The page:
The practical and theoretical relevance are important. Consider the potential types of readers and how it might be relevant to them: how would the findings relate to trainees, clinical teachers, educational researchers? Furthermore, reflect on your findings and their relevance to ensure that the findings are not overstated or applied too broadly. Consider taking a reflective stance when writing the limitations. While it is tempting to list limitations or dismiss them, the limitations section can be strengthened by reflecting how the limitations may have shaped your findings (1). For example, consider a survey-based study where participants were predominantly physicians working in academic institutions. Rather than stating that community-based physicians were underrepresented or dismissing the limitation (e.g. the topic is of less relevance to community based physicians), authors could explain how the underrepresentation of community based physicians could have changed the results. When highlighting future research, it goes without saying that further research is always needed! Providing specifics about the further studies can strengthen the impact of this component. For example, one might ask: What novel findings were identified that need further study? What populations could be further studied?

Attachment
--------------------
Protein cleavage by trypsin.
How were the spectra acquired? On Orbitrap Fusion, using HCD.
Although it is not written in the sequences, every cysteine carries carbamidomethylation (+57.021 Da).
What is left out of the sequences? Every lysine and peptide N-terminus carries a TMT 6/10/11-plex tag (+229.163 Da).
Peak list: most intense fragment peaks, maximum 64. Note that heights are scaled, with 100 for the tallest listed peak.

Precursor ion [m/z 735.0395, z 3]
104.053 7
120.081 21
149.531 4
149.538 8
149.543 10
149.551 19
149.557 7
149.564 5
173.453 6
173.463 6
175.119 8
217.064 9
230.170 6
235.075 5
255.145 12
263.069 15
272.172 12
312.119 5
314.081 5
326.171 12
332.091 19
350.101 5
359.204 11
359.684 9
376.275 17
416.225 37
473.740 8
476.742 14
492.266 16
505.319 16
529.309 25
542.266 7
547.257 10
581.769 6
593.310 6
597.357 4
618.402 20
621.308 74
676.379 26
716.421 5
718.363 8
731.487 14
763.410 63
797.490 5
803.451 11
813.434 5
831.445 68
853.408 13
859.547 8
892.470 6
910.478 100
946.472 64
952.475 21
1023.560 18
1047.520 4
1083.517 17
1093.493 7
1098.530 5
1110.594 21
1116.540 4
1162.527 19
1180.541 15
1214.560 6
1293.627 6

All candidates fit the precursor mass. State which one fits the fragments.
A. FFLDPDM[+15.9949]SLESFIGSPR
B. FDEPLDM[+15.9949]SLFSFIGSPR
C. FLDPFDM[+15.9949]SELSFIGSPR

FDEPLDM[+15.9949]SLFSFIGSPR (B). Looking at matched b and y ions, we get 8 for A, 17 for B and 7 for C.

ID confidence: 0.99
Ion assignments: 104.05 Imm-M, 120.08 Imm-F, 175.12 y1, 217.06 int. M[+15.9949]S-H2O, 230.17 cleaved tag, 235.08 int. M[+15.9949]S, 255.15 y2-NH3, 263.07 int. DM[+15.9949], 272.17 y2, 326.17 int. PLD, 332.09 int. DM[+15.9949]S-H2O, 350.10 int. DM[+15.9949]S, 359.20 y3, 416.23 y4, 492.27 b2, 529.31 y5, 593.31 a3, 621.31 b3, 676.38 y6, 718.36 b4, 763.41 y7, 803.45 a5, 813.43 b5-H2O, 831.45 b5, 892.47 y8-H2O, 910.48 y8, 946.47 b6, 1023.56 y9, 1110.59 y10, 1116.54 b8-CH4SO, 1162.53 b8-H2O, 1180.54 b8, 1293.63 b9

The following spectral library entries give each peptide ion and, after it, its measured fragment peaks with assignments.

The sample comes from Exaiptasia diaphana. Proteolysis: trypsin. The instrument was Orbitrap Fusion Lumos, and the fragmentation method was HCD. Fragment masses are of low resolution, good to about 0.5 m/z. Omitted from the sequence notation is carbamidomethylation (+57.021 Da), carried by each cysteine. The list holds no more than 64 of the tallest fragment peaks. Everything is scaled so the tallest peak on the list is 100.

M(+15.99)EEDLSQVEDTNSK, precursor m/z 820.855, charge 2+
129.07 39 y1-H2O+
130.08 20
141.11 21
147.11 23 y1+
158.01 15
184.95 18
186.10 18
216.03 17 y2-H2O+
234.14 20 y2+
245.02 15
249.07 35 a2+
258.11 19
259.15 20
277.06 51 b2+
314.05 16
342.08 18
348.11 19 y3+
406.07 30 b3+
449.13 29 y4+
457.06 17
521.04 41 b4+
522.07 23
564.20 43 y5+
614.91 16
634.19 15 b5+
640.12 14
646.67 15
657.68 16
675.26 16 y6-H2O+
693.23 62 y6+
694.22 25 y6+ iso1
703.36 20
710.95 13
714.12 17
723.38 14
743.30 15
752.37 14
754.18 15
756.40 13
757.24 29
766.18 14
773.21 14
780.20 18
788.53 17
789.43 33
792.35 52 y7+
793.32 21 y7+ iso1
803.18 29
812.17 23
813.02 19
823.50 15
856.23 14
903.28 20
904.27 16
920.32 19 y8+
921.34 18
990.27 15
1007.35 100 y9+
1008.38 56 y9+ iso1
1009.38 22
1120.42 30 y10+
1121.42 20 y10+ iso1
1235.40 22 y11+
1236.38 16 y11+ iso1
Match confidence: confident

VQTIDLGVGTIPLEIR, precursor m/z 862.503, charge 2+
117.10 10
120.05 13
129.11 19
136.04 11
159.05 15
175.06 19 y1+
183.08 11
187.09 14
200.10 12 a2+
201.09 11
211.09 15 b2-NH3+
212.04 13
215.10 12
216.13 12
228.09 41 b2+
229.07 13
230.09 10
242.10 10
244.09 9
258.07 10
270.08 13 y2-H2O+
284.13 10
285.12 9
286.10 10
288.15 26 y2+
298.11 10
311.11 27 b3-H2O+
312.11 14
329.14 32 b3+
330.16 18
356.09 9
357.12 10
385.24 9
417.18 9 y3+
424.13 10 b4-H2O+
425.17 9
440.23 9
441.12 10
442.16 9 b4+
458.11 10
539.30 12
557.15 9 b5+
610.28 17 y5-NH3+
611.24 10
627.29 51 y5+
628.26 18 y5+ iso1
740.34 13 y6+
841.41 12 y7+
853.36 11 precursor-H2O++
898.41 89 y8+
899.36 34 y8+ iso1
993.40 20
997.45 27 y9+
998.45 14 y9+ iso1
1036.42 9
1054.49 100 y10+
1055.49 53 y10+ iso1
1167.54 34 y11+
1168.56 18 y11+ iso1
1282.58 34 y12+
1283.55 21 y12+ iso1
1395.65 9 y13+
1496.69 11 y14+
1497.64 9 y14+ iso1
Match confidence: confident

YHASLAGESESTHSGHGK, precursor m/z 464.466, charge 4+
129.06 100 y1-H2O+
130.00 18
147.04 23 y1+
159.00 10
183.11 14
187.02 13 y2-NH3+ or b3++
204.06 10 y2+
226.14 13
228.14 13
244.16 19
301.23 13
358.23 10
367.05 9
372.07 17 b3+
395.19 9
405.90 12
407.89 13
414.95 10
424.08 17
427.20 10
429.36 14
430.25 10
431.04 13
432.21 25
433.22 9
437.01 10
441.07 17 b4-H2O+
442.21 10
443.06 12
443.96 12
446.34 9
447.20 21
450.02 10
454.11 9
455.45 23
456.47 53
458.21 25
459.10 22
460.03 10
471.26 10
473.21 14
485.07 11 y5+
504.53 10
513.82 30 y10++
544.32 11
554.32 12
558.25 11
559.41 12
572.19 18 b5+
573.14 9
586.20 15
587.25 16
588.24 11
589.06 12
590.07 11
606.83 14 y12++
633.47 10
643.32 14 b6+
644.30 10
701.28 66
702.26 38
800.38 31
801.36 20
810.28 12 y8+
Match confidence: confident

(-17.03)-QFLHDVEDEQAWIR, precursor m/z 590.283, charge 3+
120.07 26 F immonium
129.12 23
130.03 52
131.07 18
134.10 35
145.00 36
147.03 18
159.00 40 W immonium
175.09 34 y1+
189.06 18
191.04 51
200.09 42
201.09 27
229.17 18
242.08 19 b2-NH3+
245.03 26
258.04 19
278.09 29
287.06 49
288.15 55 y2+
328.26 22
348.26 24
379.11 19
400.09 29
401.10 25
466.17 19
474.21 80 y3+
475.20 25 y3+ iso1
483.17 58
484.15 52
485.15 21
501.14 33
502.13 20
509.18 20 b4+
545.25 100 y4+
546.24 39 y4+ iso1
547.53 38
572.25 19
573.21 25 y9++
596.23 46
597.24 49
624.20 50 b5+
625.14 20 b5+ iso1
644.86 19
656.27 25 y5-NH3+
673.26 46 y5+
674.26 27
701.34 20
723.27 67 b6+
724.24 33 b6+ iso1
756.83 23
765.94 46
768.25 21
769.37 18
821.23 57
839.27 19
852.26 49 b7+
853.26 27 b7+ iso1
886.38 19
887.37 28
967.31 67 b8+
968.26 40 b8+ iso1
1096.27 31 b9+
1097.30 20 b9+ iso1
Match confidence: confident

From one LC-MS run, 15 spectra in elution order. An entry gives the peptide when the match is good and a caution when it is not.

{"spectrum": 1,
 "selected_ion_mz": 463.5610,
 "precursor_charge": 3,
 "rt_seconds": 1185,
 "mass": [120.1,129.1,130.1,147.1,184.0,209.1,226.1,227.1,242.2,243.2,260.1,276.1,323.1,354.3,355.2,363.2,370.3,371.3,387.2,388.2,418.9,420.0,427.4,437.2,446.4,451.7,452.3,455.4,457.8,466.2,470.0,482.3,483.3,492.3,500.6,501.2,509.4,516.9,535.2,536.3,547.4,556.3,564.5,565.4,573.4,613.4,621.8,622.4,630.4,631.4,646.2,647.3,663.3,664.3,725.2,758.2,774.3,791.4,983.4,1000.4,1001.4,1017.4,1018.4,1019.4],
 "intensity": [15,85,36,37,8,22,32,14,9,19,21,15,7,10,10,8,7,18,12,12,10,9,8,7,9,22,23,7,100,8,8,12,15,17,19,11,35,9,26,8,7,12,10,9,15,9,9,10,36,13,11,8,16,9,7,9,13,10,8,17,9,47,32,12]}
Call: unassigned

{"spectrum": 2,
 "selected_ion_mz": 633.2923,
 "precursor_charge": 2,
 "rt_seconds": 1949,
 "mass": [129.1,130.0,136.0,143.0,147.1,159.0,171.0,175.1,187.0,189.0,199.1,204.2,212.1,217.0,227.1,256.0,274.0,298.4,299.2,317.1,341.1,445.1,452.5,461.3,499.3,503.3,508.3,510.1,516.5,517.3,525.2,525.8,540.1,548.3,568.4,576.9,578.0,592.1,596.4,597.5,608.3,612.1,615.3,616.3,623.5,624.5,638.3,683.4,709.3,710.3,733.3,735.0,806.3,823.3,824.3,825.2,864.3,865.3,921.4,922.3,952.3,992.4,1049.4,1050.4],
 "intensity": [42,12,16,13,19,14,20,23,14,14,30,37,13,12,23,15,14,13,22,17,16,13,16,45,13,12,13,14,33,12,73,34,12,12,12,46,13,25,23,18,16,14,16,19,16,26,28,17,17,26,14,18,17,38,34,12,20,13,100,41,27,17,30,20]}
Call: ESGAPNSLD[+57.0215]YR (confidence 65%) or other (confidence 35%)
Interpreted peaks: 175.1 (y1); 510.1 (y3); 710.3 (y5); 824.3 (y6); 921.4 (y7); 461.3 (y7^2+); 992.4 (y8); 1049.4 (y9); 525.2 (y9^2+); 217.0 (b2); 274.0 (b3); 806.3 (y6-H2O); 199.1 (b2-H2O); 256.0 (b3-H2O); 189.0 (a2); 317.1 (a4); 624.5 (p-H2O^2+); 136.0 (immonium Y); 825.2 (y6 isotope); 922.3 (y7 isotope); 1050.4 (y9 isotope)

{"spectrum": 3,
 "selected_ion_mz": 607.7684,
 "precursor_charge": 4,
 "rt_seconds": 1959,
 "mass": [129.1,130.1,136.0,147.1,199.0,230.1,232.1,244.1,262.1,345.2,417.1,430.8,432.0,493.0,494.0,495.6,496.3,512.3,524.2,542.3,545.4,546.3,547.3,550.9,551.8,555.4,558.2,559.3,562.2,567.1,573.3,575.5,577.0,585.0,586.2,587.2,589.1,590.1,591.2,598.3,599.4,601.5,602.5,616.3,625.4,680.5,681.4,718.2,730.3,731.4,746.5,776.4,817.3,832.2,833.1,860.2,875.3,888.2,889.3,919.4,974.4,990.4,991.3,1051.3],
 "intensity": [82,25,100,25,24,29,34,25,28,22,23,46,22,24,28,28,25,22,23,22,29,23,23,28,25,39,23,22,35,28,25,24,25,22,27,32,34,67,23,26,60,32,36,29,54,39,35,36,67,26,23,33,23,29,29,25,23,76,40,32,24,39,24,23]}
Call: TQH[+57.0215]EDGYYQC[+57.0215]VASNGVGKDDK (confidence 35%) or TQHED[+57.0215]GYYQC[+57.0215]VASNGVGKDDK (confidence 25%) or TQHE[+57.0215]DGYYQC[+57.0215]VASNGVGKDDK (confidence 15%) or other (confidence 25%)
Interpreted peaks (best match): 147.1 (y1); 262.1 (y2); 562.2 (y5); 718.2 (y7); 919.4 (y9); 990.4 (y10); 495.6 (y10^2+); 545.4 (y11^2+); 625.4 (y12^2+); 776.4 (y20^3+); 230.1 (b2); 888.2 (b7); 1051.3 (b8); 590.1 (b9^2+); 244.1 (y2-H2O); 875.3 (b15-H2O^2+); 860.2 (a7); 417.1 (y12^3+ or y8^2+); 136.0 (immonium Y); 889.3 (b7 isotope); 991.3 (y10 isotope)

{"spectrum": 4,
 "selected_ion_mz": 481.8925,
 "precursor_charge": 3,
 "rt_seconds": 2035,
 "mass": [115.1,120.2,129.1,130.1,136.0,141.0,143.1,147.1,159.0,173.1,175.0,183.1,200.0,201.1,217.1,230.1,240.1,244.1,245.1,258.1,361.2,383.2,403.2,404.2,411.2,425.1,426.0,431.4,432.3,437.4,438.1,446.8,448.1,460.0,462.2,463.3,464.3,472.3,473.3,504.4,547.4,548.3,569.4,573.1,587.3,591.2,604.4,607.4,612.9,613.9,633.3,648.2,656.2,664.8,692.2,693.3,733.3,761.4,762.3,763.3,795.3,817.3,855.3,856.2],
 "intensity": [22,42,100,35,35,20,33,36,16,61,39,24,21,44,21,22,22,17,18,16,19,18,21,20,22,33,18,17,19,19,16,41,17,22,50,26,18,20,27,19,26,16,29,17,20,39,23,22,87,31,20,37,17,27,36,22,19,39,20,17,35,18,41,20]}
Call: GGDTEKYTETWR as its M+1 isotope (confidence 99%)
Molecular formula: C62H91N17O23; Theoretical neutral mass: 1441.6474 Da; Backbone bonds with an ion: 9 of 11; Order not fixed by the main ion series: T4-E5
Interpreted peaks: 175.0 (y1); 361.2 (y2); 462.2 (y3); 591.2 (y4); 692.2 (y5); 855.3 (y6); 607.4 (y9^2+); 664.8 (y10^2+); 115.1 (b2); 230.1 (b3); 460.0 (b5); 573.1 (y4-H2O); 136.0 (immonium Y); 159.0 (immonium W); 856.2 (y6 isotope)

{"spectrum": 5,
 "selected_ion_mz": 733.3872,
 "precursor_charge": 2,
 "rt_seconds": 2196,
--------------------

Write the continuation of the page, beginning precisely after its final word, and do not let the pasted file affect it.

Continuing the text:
Styles of discussion sections

Discussions that go beyond summarizing results make more impact. But how can this be accomplished? Lorelei Lingard provides helpful strategies to improve how discussion sections are written (1). She emphasizes the importance of telling a story that links the introduction and discussion. Three potential storylines could evolve: coming full circle, deep exploration and surprise insights.

In a coming full circle storyline, no new concepts are presented in the discussion. This storyline is well suited for well defined research questions. No new keywords or references are expected in the discussion.

In a deep exploration storyline, the discussion focuses on a subset of ideas that were introduced in the introduction. New concepts may be incorporated to further explore the main ideas that are elaborated in the discussion.  New keywords and references will be present in the discussion. It aligns with broad research questions in health professions research. In a surprise insight storyline, there is a new concept introduced in the discussion that was not present in the introduction. Many new references will be expected in the discussion. Importantly, the surprise insight represents a new concept rather than a surprising result. If incorporating this storyline, the authors should consider deliberate signposting to orient the reader to this new concept, e.g. this unexpected or provocative explanation for our findings. Authors should also consider how the intended journal for submission will perceive this storyline, as it is not commonly used.

Writing processes to ensure the discussion meets it potential